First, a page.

2. The 5th International Symposium on Southeast Asian Water Environment 7 - 9 November, 2007. Chiang Mai, Thailand ================================================================================ Soil organic matter (OM) is the organic fraction of soil, including wastewater pollutants, plant roots, animal and plant residues, and microbial biomass. OM influences the chemical and physical properties of soils even at the relatively low amount usually found in soils. The macrophyte plants transport approximately 90% of the oxygen available in the root zone (Lee, 2007). Such the oxygen in the root zone supports the aerobic decomposition process of OM and the growth of nitrifying bacteria (Reddy et al., 1989; Brix, 1997; Scholz, 2006). However, Stottmiester et al. (2003) proved that OM in the wastewater is degraded mainly by the existing of micro-organisms in the wetland system. Composed organic matters synthesize dark, amorphous, colloidal mass, called humus. Humus is the active component of soil organic matter and is responsible for water retention, nutrient retention and cohesion. Soil in CSFW absorbs and stores OM several years. This accumulation potentially leads to a decline of the filter ability of the constructed wetland. The objective of this study is to survey the vertical and horizontal distribution of the OM in sand bed of the experimental constructed subsurface flow wetland in Can Tho University’s campus, Vietnam. This treatment system are operating since 2003. The hypothesis is the OM distribution in sand bed descending linearly to the flow direction. 2. Materials and methods Sand sampling was done during January 2007 in the experimental constructed subsurface flow wetland (CSFW) located at Campus I of Can Tho University (Figure 1). The main part of the system is a sand treatment tank (12.0 x 1.6 x 1.1 m). In this tank, river sand (average porosity of 47%) is filled up with a thickness of 1.1 m. The emergent plant chosen to plant in this tank is common reed (Phragmites spp.) as a very common and easy growing plant in the MD. The reed is planted with an initial density of 25 plants per square meter. Since 2003 the CSFW treats domestic wastewater from the surrounding dormitories. System water quality data was monitored since 2003 until to 2006. The data showed that constructed subsurface flow wetland removes pollutants significantly and satisfy Vietnamese standards for wastewater discharge to water body. The positions for sand sampling explore both vertical and horizontal direction in the CSFW. In vertical direction, three depths were taken: 20 cm, 50 cm and 80 cm from the surface. In horizontal direction, there are five cross-sections of system for the sampling with the distances from the inflow sand bed cross-section 0.5 m, 1.0 m, 2.0 m, 4.0 m and 8.0 m. The purpose is to have a more detailed sampling in the start of the CSFW. In each cross-section, five positions for sand sampling from the right site are 20 cm, 50 cm, 80 cm, 100 cm and 140 cm to study the homogeneity along the cross-section. Figure 1 shows the positions and the coordinate system with the origin. So, the Ox direction gives the length along the flow direction, Oy horizontal direction orthogonal to flow the side and Oz direction is the depth of the sand bed as compared to the surface. Organic matters in sand are analyzed by using combustion method and the results are reported on a dry weight basis as: (M c + M s ) - M sc OM (%) = × 100% (1) Ms ============================================================================ 2 ORGANIC MATTER DISTRIBUTION OF THE ROOT ZONE IN A CONSTRUCTED SUBSURFACE FLOW WETLAND (Le Anh Tuan and Guido Wyseure)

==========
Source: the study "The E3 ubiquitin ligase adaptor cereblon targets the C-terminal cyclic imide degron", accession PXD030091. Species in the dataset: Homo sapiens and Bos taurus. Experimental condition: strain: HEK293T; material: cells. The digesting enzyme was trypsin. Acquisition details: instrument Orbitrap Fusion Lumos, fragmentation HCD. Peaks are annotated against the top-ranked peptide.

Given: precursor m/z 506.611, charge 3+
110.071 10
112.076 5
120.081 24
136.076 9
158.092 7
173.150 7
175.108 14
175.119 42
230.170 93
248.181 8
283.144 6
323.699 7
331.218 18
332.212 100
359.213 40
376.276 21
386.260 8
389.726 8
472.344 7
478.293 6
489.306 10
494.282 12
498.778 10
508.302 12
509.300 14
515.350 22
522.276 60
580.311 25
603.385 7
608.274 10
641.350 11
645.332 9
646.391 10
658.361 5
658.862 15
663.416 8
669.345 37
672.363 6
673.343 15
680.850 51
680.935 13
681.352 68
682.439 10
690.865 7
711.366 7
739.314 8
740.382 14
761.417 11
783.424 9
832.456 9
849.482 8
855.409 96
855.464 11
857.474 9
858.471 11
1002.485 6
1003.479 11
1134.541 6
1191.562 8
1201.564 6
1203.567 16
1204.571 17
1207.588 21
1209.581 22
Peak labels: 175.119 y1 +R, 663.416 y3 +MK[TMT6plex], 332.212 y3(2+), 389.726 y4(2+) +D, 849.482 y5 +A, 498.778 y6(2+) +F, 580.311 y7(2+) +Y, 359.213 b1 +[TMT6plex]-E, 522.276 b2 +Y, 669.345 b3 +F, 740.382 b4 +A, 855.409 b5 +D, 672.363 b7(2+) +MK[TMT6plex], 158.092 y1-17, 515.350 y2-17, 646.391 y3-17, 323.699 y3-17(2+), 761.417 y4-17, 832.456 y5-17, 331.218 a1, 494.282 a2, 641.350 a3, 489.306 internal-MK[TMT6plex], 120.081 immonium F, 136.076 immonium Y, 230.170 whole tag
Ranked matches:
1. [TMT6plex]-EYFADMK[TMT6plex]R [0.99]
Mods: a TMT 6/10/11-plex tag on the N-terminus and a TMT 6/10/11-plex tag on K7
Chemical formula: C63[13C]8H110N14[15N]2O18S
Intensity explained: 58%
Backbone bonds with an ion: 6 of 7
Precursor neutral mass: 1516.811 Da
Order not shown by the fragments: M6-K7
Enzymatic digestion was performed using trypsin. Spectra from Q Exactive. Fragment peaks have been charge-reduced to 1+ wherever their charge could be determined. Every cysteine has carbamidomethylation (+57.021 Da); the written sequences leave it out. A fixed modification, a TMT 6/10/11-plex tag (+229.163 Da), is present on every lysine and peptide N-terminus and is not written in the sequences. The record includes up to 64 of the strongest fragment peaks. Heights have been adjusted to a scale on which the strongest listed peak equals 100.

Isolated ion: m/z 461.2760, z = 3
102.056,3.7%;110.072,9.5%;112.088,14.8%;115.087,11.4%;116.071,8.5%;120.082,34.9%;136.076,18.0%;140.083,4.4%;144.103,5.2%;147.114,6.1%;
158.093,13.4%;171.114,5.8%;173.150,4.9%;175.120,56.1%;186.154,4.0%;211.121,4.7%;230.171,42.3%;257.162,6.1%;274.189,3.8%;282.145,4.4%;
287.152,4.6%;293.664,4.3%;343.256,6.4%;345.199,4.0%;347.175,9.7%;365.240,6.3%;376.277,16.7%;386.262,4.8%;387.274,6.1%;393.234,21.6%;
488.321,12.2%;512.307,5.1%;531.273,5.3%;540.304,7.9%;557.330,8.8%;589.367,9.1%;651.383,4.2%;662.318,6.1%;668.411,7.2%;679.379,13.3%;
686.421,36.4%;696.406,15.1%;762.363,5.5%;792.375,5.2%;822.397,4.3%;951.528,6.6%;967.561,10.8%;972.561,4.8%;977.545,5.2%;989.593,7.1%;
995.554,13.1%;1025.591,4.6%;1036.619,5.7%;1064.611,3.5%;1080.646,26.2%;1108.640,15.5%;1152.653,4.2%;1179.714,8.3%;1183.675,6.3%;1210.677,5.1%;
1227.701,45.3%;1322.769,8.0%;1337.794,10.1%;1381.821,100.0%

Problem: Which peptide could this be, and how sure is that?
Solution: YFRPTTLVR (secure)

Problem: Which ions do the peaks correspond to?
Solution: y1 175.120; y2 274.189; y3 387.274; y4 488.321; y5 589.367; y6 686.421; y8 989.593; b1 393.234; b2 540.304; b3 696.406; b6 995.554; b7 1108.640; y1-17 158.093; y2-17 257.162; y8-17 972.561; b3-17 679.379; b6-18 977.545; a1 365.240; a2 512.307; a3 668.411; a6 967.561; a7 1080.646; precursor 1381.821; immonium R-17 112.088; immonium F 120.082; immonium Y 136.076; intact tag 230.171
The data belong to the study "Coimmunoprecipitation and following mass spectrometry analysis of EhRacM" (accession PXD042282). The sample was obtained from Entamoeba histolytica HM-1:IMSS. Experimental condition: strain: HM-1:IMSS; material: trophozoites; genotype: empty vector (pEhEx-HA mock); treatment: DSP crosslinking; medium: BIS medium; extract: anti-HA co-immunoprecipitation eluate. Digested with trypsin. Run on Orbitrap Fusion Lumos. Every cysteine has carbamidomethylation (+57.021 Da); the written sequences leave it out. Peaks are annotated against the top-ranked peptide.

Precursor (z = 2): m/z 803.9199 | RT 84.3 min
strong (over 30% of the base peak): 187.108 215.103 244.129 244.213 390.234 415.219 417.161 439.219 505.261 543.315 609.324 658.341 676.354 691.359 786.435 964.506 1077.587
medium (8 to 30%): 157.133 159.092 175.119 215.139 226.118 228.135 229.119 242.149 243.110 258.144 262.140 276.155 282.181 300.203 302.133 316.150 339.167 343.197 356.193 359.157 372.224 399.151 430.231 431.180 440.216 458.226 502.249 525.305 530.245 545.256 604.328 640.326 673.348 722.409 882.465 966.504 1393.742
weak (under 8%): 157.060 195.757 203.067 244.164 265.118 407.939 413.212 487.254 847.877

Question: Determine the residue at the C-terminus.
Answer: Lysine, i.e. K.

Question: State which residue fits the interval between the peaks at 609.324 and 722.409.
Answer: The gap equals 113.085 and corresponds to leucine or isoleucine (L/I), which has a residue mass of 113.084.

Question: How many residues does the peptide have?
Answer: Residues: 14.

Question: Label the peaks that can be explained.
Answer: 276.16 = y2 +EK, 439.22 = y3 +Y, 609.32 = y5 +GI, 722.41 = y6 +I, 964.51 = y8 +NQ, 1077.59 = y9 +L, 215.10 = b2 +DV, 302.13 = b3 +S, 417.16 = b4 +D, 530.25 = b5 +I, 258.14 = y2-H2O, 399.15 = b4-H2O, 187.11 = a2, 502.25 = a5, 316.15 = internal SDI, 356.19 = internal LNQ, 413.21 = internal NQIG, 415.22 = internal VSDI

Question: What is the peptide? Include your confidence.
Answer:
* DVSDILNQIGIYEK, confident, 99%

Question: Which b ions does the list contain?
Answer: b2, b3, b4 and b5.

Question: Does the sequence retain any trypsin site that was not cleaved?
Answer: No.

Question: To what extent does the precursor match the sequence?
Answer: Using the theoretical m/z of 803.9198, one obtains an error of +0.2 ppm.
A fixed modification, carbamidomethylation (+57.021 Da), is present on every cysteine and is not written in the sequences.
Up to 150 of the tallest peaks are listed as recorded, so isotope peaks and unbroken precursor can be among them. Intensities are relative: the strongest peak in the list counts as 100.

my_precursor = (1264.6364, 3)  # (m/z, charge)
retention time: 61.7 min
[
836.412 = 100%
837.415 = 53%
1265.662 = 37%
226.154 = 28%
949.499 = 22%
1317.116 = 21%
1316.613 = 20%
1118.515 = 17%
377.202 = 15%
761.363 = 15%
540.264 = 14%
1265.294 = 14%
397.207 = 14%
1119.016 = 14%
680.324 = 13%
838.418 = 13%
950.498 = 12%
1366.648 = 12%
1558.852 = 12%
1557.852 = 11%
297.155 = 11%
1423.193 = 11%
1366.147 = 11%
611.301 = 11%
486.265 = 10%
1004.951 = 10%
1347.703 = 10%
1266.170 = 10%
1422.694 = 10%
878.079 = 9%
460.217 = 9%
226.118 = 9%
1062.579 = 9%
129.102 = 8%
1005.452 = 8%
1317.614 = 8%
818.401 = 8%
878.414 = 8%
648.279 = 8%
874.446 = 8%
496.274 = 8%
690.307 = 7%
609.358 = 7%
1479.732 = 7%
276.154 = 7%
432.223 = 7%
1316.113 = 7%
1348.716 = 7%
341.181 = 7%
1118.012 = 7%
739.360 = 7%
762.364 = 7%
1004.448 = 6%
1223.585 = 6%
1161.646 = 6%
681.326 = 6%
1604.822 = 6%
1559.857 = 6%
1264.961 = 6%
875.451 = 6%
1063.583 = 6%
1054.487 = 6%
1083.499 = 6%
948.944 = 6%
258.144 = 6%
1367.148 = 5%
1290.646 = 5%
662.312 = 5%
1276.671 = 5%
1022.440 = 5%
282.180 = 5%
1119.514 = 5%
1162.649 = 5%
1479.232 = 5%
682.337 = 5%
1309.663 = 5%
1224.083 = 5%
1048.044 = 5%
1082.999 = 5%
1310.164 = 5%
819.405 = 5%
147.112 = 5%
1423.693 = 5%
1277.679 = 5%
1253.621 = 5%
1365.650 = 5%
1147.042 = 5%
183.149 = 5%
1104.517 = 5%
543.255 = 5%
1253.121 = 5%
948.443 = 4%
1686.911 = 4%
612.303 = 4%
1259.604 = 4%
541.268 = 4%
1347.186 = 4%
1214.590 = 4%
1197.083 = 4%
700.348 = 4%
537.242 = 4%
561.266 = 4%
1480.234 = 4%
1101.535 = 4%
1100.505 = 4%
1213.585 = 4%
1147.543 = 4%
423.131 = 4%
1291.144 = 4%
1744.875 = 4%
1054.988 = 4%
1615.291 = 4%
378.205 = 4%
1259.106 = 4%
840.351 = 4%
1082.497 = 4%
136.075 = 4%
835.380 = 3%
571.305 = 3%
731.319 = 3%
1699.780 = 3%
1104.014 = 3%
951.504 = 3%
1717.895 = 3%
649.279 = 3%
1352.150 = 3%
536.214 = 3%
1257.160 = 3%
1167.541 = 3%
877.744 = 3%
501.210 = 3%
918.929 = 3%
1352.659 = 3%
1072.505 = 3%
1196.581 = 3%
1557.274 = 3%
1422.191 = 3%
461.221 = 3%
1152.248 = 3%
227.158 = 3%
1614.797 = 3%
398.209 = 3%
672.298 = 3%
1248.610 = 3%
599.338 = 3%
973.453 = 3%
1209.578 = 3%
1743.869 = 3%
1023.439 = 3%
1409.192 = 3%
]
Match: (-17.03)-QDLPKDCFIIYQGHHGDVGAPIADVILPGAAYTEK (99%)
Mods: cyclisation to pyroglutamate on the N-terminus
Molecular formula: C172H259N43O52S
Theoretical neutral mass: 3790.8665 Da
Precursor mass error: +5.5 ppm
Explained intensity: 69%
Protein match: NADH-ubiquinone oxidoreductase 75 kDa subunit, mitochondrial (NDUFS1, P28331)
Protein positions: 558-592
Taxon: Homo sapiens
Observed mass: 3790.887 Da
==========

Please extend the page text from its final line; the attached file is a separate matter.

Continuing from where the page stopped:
3. The 5th International Symposium on Southeast Asian Water Environment 7 - 9 November, 2007. Chiang Mai, Thailand ================================================================================ where OM - organic matters in present (%); Mc - weight of cup (gr); Ms - weight of dried sand sample (gr) by drying at 110 °C in 3 hours; Msc - weight of sand and cup after combusting at 550 °C in 3 hours (gr).  M sc - M c    M × 100%  is the percentage of ash from the combusted organic matters.   s  Fig 1: A systematic longitudinal cross-section of the CSFW in Campus I, Can Tho Fig. 2: Coordinates xyz for 3-dimensional sand sampling ============================================================================ 3 ORGANIC MATTER DISTRIBUTION OF THE ROOT ZONE IN A CONSTRUCTED SUBSURFACE FLOW WETLAND (Le Anh Tuan and Guido Wyseure)